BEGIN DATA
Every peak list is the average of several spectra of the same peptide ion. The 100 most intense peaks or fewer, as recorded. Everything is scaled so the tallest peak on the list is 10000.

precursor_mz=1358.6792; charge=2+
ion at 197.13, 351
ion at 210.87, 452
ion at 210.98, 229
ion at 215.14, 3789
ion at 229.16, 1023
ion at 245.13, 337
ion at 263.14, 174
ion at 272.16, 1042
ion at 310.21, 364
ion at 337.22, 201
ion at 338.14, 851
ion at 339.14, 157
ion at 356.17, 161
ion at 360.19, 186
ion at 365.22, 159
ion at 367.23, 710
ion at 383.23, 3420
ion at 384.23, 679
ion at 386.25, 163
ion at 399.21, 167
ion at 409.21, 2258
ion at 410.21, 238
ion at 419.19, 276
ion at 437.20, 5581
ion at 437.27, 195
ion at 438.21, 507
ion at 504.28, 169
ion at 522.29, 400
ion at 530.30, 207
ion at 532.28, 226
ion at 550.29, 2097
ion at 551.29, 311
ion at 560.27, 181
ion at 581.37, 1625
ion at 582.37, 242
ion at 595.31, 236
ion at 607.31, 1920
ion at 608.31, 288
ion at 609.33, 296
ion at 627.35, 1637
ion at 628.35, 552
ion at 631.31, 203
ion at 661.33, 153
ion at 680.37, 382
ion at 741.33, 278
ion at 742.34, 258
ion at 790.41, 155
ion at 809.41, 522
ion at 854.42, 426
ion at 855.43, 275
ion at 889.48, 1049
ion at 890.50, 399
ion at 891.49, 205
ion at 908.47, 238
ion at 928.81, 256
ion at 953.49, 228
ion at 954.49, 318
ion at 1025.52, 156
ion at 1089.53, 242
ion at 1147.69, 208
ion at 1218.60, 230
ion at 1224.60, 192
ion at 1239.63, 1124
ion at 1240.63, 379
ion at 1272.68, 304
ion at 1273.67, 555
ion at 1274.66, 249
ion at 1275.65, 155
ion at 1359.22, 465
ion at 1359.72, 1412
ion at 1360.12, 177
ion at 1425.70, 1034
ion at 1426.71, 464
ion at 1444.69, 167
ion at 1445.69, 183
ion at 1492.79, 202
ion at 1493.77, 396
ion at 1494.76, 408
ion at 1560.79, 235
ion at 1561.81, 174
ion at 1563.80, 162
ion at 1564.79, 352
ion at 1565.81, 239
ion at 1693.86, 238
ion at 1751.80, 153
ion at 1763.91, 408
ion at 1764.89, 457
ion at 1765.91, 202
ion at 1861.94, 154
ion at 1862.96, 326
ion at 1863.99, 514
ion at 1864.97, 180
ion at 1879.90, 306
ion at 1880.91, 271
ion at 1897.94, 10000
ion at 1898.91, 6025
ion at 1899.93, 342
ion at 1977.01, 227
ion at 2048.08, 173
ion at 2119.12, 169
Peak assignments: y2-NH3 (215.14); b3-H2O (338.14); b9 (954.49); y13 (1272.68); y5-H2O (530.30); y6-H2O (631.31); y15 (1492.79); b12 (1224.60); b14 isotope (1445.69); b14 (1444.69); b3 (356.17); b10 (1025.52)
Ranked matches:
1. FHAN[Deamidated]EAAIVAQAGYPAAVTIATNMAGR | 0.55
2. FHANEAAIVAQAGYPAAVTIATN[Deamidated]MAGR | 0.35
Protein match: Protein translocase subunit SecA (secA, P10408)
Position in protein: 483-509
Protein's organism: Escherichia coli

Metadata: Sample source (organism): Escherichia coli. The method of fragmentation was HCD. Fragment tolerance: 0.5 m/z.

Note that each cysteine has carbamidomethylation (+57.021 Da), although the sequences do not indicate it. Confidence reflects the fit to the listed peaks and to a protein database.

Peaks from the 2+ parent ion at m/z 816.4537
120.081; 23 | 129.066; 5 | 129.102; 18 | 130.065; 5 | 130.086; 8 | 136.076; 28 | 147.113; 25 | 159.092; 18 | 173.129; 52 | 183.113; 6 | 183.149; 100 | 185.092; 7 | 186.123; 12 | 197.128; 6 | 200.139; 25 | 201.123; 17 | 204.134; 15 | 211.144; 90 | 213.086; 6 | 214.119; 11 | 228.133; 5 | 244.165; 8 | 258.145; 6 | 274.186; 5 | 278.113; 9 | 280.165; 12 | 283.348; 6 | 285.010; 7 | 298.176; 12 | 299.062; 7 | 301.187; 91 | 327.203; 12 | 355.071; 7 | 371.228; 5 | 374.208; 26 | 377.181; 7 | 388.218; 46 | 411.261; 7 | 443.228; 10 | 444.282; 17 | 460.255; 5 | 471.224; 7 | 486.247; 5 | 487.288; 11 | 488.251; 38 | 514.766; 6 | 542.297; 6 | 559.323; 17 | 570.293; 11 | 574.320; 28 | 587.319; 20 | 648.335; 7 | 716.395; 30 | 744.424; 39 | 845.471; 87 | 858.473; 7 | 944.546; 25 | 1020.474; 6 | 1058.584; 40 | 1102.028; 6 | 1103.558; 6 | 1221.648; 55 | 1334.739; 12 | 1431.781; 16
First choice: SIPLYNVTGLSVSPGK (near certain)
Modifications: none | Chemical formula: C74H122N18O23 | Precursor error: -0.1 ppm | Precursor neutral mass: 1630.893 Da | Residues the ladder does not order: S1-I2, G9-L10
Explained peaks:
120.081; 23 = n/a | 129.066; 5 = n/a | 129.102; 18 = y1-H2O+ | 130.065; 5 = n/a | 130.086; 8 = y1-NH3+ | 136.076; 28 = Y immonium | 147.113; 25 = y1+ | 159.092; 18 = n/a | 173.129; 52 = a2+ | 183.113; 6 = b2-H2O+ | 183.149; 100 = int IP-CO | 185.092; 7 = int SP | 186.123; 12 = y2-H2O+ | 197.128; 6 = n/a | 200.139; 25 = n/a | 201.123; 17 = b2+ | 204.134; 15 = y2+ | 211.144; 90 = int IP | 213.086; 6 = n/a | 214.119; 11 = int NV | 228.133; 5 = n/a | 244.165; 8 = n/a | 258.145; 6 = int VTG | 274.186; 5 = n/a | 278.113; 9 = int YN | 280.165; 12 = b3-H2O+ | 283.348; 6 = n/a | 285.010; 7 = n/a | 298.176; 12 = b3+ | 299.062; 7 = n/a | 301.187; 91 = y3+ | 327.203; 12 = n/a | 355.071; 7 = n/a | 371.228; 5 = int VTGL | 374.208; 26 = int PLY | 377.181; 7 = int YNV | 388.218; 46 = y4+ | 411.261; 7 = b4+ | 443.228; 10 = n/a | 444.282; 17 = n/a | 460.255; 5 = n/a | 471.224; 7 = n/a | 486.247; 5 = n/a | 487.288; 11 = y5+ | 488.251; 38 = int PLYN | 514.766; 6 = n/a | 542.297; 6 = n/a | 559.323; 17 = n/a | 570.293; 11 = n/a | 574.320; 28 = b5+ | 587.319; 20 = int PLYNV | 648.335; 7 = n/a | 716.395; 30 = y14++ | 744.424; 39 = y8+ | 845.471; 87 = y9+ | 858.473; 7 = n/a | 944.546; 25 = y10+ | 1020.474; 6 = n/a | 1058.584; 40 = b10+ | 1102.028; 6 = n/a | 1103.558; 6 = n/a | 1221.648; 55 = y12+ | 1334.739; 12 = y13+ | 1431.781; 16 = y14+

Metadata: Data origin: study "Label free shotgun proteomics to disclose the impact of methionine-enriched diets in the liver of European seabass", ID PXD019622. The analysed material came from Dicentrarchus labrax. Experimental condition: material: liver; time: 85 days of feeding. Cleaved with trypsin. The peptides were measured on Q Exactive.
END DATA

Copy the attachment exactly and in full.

Every peak list is the average of several spectra of the same peptide ion. The 100 most intense peaks or fewer, as recorded. Everything is scaled so the tallest peak on the list is 10000.

precursor_mz=1358.6792; charge=2+
ion at 197.13, 351
ion at 210.87, 452
ion at 210.98, 229
ion at 215.14, 3789
ion at 229.16, 1023
ion at 245.13, 337
ion at 263.14, 174
ion at 272.16, 1042
ion at 310.21, 364
ion at 337.22, 201
ion at 338.14, 851
ion at 339.14, 157
ion at 356.17, 161
ion at 360.19, 186
ion at 365.22, 159
ion at 367.23, 710
ion at 383.23, 3420
ion at 384.23, 679
ion at 386.25, 163
ion at 399.21, 167
ion at 409.21, 2258
ion at 410.21, 238
ion at 419.19, 276
ion at 437.20, 5581
ion at 437.27, 195
ion at 438.21, 507
ion at 504.28, 169
ion at 522.29, 400
ion at 530.30, 207
ion at 532.28, 226
ion at 550.29, 2097
ion at 551.29, 311
ion at 560.27, 181
ion at 581.37, 1625
ion at 582.37, 242
ion at 595.31, 236
ion at 607.31, 1920
ion at 608.31, 288
ion at 609.33, 296
ion at 627.35, 1637
ion at 628.35, 552
ion at 631.31, 203
ion at 661.33, 153
ion at 680.37, 382
ion at 741.33, 278
ion at 742.34, 258
ion at 790.41, 155
ion at 809.41, 522
ion at 854.42, 426
ion at 855.43, 275
ion at 889.48, 1049
ion at 890.50, 399
ion at 891.49, 205
ion at 908.47, 238
ion at 928.81, 256
ion at 953.49, 228
ion at 954.49, 318
ion at 1025.52, 156
ion at 1089.53, 242
ion at 1147.69, 208
ion at 1218.60, 230
ion at 1224.60, 192
ion at 1239.63, 1124
ion at 1240.63, 379
ion at 1272.68, 304
ion at 1273.67, 555
ion at 1274.66, 249
ion at 1275.65, 155
ion at 1359.22, 465
ion at 1359.72, 1412
ion at 1360.12, 177
ion at 1425.70, 1034
ion at 1426.71, 464
ion at 1444.69, 167
ion at 1445.69, 183
ion at 1492.79, 202
ion at 1493.77, 396
ion at 1494.76, 408
ion at 1560.79, 235
ion at 1561.81, 174
ion at 1563.80, 162
ion at 1564.79, 352
ion at 1565.81, 239
ion at 1693.86, 238
ion at 1751.80, 153
ion at 1763.91, 408
ion at 1764.89, 457
ion at 1765.91, 202
ion at 1861.94, 154
ion at 1862.96, 326
ion at 1863.99, 514
ion at 1864.97, 180
ion at 1879.90, 306
ion at 1880.91, 271
ion at 1897.94, 10000
ion at 1898.91, 6025
ion at 1899.93, 342
ion at 1977.01, 227
ion at 2048.08, 173
ion at 2119.12, 169
Peak assignments: y2-NH3 (215.14); b3-H2O (338.14); b9 (954.49); y13 (1272.68); y5-H2O (530.30); y6-H2O (631.31); y15 (1492.79); b12 (1224.60); b14 isotope (1445.69); b14 (1444.69); b3 (356.17); b10 (1025.52)
Ranked matches:
1. FHAN[Deamidated]EAAIVAQAGYPAAVTIATNMAGR | 0.55
2. FHANEAAIVAQAGYPAAVTIATN[Deamidated]MAGR | 0.35
Protein match: Protein translocase subunit SecA (secA, P10408)
Position in protein: 483-509
Protein's organism: Escherichia coli

Metadata: Sample source (organism): Escherichia coli. The method of fragmentation was HCD. Fragment tolerance: 0.5 m/z.

Note that each cysteine has carbamidomethylation (+57.021 Da), although the sequences do not indicate it. Confidence reflects the fit to the listed peaks and to a protein database.

Peaks from the 2+ parent ion at m/z 816.4537
120.081; 23 | 129.066; 5 | 129.102; 18 | 130.065; 5 | 130.086; 8 | 136.076; 28 | 147.113; 25 | 159.092; 18 | 173.129; 52 | 183.113; 6 | 183.149; 100 | 185.092; 7 | 186.123; 12 | 197.128; 6 | 200.139; 25 | 201.123; 17 | 204.134; 15 | 211.144; 90 | 213.086; 6 | 214.119; 11 | 228.133; 5 | 244.165; 8 | 258.145; 6 | 274.186; 5 | 278.113; 9 | 280.165; 12 | 283.348; 6 | 285.010; 7 | 298.176; 12 | 299.062; 7 | 301.187; 91 | 327.203; 12 | 355.071; 7 | 371.228; 5 | 374.208; 26 | 377.181; 7 | 388.218; 46 | 411.261; 7 | 443.228; 10 | 444.282; 17 | 460.255; 5 | 471.224; 7 | 486.247; 5 | 487.288; 11 | 488.251; 38 | 514.766; 6 | 542.297; 6 | 559.323; 17 | 570.293; 11 | 574.320; 28 | 587.319; 20 | 648.335; 7 | 716.395; 30 | 744.424; 39 | 845.471; 87 | 858.473; 7 | 944.546; 25 | 1020.474; 6 | 1058.584; 40 | 1102.028; 6 | 1103.558; 6 | 1221.648; 55 | 1334.739; 12 | 1431.781; 16
First choice: SIPLYNVTGLSVSPGK (near certain)
Modifications: none | Chemical formula: C74H122N18O23 | Precursor error: -0.1 ppm | Precursor neutral mass: 1630.893 Da | Residues the ladder does not order: S1-I2, G9-L10
Explained peaks:
120.081; 23 = n/a | 129.066; 5 = n/a | 129.102; 18 = y1-H2O+ | 130.065; 5 = n/a | 130.086; 8 = y1-NH3+ | 136.076; 28 = Y immonium | 147.113; 25 = y1+ | 159.092; 18 = n/a | 173.129; 52 = a2+ | 183.113; 6 = b2-H2O+ | 183.149; 100 = int IP-CO | 185.092; 7 = int SP | 186.123; 12 = y2-H2O+ | 197.128; 6 = n/a | 200.139; 25 = n/a | 201.123; 17 = b2+ | 204.134; 15 = y2+ | 211.144; 90 = int IP | 213.086; 6 = n/a | 214.119; 11 = int NV | 228.133; 5 = n/a | 244.165; 8 = n/a | 258.145; 6 = int VTG | 274.186; 5 = n/a | 278.113; 9 = int YN | 280.165; 12 = b3-H2O+ | 283.348; 6 = n/a | 285.010; 7 = n/a | 298.176; 12 = b3+ | 299.062; 7 = n/a | 301.187; 91 = y3+ | 327.203; 12 = n/a | 355.071; 7 = n/a | 371.228; 5 = int VTGL | 374.208; 26 = int PLY | 377.181; 7 = int YNV | 388.218; 46 = y4+ | 411.261; 7 = b4+ | 443.228; 10 = n/a | 444.282; 17 = n/a | 460.255; 5 = n/a | 471.224; 7 = n/a | 486.247; 5 = n/a | 487.288; 11 = y5+ | 488.251; 38 = int PLYN | 514.766; 6 = n/a | 542.297; 6 = n/a | 559.323; 17 = n/a | 570.293; 11 = n/a | 574.320; 28 = b5+ | 587.319; 20 = int PLYNV | 648.335; 7 = n/a | 716.395; 30 = y14++ | 744.424; 39 = y8+ | 845.471; 87 = y9+ | 858.473; 7 = n/a | 944.546; 25 = y10+ | 1020.474; 6 = n/a | 1058.584; 40 = b10+ | 1102.028; 6 = n/a | 1103.558; 6 = n/a | 1221.648; 55 = y12+ | 1334.739; 12 = y13+ | 1431.781; 16 = y14+

Metadata: Data origin: study "Label free shotgun proteomics to disclose the impact of methionine-enriched diets in the liver of European seabass", ID PXD019622. The analysed material came from Dicentrarchus labrax. Experimental condition: material: liver; time: 85 days of feeding. Cleaved with trypsin. The peptides were measured on Q Exactive.